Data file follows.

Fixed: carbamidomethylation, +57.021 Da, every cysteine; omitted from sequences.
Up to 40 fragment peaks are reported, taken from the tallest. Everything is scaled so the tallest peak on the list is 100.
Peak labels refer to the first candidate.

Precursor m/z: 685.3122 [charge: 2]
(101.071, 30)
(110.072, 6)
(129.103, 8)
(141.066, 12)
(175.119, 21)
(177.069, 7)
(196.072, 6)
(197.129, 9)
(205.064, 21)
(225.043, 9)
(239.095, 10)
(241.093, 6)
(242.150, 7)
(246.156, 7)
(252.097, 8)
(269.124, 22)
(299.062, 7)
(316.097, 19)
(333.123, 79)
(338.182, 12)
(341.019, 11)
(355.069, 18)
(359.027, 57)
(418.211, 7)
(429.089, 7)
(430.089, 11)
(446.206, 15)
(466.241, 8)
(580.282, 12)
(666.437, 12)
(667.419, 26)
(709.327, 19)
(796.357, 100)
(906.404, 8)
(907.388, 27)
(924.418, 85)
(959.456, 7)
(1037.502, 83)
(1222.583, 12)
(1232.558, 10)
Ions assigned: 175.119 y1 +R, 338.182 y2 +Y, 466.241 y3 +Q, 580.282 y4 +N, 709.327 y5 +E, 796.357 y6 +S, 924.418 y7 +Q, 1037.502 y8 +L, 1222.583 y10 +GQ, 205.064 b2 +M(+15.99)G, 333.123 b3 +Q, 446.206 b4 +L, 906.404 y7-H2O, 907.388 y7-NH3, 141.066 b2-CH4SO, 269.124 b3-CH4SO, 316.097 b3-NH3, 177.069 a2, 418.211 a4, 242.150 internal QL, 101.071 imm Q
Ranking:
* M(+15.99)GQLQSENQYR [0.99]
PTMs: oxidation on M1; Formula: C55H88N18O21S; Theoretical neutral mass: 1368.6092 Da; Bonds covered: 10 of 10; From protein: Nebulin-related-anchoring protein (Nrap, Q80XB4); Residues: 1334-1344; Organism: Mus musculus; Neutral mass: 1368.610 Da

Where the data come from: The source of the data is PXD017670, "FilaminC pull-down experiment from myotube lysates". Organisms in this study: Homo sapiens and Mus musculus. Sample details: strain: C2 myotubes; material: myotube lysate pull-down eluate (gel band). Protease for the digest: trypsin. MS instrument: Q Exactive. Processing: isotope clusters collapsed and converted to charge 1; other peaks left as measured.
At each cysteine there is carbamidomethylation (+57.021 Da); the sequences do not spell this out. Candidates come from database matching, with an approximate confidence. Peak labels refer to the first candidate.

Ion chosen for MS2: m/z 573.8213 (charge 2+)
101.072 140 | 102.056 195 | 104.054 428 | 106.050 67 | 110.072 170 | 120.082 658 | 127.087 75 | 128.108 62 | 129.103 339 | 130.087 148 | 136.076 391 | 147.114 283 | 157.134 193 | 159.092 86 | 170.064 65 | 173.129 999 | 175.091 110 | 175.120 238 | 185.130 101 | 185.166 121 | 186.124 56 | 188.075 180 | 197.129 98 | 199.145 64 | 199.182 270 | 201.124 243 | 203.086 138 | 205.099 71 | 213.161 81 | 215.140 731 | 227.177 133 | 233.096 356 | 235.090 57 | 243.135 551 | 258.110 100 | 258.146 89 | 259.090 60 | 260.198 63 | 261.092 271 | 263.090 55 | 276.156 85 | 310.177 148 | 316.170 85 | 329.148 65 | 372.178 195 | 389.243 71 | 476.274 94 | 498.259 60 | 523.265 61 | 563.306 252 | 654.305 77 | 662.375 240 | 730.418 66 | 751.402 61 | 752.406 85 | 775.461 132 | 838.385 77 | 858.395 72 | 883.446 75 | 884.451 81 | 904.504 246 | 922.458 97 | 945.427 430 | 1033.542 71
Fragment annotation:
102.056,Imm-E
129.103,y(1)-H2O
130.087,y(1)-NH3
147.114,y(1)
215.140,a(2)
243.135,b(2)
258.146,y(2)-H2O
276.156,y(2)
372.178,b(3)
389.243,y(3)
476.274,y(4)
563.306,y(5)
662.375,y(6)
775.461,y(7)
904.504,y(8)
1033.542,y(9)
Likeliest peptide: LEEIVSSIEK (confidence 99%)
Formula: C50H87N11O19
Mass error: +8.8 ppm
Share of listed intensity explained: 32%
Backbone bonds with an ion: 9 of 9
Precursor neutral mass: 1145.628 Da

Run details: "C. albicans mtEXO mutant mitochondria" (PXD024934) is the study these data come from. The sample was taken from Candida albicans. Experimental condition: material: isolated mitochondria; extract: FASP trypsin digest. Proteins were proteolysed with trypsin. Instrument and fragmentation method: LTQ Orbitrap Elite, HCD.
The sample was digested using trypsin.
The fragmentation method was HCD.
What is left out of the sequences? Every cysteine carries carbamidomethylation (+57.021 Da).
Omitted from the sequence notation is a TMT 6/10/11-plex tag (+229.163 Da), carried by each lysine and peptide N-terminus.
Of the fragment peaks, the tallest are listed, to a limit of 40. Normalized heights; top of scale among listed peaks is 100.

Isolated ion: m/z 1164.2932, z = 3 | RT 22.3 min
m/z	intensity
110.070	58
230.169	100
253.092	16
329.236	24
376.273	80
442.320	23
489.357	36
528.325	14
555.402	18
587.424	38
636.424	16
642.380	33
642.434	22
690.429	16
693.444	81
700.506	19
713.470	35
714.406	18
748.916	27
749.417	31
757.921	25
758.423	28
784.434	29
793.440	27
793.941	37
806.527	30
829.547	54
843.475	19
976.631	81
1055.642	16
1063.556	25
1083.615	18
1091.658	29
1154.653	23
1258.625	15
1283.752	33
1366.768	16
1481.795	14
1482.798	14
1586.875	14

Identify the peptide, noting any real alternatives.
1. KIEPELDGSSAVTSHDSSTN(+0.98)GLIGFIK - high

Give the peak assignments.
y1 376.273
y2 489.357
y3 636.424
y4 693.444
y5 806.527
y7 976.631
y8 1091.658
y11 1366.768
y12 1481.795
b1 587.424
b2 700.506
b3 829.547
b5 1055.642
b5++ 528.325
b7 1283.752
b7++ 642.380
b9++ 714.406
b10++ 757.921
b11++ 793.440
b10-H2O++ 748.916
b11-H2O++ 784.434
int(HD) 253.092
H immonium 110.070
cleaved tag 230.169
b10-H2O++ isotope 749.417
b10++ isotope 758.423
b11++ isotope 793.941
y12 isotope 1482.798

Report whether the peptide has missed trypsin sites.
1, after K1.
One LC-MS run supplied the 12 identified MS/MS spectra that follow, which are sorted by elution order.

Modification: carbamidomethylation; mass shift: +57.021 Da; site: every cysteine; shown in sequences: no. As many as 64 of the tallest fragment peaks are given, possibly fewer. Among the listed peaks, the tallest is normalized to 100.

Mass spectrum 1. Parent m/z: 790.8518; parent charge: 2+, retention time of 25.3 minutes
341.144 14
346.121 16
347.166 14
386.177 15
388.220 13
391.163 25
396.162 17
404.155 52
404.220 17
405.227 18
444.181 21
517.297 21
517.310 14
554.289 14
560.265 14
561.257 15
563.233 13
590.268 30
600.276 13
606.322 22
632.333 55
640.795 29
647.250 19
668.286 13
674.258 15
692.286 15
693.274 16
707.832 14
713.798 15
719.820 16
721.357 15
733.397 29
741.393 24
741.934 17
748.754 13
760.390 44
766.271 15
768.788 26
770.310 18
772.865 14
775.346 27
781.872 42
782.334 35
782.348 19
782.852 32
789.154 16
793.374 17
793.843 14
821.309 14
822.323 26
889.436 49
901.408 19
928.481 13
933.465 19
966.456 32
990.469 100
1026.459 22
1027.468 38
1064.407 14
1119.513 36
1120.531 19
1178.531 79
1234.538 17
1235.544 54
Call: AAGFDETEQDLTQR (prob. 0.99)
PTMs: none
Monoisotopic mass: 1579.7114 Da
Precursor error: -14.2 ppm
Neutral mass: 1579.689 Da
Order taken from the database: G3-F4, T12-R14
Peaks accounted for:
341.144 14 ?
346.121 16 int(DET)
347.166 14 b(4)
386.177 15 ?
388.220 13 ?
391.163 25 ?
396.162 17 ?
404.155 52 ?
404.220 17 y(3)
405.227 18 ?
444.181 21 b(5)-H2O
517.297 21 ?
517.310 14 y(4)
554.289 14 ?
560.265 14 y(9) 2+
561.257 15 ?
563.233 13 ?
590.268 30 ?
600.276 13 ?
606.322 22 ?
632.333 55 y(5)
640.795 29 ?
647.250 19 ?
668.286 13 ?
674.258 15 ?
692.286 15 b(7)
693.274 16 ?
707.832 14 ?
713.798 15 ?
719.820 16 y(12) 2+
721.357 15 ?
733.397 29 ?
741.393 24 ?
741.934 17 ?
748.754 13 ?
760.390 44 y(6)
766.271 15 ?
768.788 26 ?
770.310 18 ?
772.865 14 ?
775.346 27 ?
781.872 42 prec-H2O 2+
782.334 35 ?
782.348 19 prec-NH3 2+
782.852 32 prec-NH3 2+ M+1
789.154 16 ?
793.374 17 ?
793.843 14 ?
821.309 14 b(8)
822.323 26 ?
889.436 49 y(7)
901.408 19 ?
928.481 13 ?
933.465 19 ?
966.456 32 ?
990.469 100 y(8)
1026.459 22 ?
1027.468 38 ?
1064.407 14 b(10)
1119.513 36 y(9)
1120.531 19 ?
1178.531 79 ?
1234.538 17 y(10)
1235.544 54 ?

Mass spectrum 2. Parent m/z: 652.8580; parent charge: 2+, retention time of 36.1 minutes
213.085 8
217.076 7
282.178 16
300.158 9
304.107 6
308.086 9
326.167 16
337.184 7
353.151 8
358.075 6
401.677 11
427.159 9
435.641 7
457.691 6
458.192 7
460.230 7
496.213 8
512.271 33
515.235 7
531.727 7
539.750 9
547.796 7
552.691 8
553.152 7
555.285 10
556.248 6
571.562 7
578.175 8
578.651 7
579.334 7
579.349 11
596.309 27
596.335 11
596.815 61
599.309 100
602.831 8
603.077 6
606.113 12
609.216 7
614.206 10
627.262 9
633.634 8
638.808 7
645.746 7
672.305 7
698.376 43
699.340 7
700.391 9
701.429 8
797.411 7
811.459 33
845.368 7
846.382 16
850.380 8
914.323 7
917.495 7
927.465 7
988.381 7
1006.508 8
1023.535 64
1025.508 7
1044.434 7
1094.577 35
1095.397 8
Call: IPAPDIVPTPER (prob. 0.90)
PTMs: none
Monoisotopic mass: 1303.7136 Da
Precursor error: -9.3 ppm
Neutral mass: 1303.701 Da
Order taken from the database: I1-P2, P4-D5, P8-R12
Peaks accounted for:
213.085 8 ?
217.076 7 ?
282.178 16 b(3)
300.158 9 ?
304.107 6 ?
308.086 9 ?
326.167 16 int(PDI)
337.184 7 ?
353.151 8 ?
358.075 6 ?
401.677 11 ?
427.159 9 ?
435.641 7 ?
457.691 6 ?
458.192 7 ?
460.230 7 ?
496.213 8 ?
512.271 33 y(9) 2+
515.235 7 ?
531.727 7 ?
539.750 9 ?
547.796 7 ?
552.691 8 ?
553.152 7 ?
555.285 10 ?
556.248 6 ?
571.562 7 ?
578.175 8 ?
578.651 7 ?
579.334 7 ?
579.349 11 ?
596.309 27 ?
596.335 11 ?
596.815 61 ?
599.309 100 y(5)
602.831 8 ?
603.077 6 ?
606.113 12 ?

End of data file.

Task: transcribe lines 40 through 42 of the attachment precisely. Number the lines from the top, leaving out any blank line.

(924.418, 85)
(959.456, 7)
(1037.502, 83)